A lot of people, including myself, talk about working later into your retirement years just so we can maintain a certain lifestyle we are accustomed to living. The bad part is, no part time job is really going to allow you to afford all that travel and golf you were planning on doing once you stopped working. Us NEws has a good piece on the pitfalls of raising the retirement age.
Here’s the preservationist logic against raising the retirement age:
1. Social Security benefits are pegged so that a person reaching what the agency calls its “full retirement age” (FRA) is entitled to his or her full benefit. People retiring at the earliest age, which is now 62, gets about 75 percent as much money each month from Social Security as if they waited until their FRA–66 for those now approaching retirement. It’s also possible to defer taking Social Security until age 70, when the monthly benefit would be about 132 percent of what it is at age 66. This benefit structure was designed to be dollar-neutral to Social Security. Looking at longevity data and past decisions of beneficiaries, the agency figured that it will pay out the same amount of money regardless of when people elect to begin receiving benefits.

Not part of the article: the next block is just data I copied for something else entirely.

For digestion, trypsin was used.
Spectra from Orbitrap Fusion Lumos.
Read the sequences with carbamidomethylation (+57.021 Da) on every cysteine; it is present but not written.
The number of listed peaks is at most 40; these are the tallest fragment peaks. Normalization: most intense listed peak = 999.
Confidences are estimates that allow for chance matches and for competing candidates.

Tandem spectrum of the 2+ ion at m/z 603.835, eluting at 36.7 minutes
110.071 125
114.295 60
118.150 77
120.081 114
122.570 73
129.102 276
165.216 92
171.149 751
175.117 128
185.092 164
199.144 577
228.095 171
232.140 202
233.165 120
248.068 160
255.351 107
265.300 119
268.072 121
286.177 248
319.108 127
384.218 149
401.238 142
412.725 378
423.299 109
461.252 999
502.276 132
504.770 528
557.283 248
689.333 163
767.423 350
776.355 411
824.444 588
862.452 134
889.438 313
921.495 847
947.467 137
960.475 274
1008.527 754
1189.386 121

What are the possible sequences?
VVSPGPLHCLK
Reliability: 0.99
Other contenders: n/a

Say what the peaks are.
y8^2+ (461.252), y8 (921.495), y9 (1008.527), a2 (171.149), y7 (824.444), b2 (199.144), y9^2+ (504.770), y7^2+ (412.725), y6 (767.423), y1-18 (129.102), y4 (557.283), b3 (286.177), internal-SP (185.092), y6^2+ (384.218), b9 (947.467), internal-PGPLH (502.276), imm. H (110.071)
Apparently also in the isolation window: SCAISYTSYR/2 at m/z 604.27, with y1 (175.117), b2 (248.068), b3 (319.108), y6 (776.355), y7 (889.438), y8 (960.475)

Raising the retirement age from 66 to 70 means that the time gap between early retirement at 62 and full retirement has been increased from four to eight years. This assumes it would still be possible to take early retirement at age 62. If the agency keeps its benefit structure in place, it no longer can afford to pay a person 75 percent of their FRA benefit if they elect to begin receiving the benefit at age 62. Instead, that “value neutral” payment at age 62 will fall to about 57 percent of the full benefit. In dollar terms, a 62-year-old early retiree due $1,000 a month at his or her FRA would receive $800 a month if the FRA was 65, $700 a month if it was 67, and $565 a month if it was 70. These calculations were made by Nancy J. Altman, co-director of Social Security Works.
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